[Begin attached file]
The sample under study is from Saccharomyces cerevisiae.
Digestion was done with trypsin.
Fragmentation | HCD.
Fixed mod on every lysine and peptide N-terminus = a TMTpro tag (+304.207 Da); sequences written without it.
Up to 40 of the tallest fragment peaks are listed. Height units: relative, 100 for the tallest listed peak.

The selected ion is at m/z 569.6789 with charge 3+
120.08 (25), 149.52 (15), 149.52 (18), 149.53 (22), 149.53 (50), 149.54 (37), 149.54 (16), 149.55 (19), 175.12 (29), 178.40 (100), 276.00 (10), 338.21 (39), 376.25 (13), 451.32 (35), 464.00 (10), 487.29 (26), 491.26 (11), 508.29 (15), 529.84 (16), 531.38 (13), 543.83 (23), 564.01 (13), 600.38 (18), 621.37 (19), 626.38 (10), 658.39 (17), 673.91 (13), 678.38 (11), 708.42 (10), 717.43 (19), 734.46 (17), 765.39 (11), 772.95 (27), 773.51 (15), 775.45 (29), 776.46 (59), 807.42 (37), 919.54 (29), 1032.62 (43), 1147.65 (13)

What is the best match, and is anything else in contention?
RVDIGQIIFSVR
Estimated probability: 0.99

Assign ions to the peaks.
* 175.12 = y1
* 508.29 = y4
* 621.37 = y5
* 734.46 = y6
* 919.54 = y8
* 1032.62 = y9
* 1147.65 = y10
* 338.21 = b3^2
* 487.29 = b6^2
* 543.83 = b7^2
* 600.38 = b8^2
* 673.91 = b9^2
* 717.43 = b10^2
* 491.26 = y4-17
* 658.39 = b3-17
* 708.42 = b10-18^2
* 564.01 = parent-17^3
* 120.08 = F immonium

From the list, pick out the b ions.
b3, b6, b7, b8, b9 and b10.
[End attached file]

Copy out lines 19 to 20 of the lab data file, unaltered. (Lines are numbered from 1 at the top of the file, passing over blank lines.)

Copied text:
* 338.21 = b3^2
* 487.29 = b6^2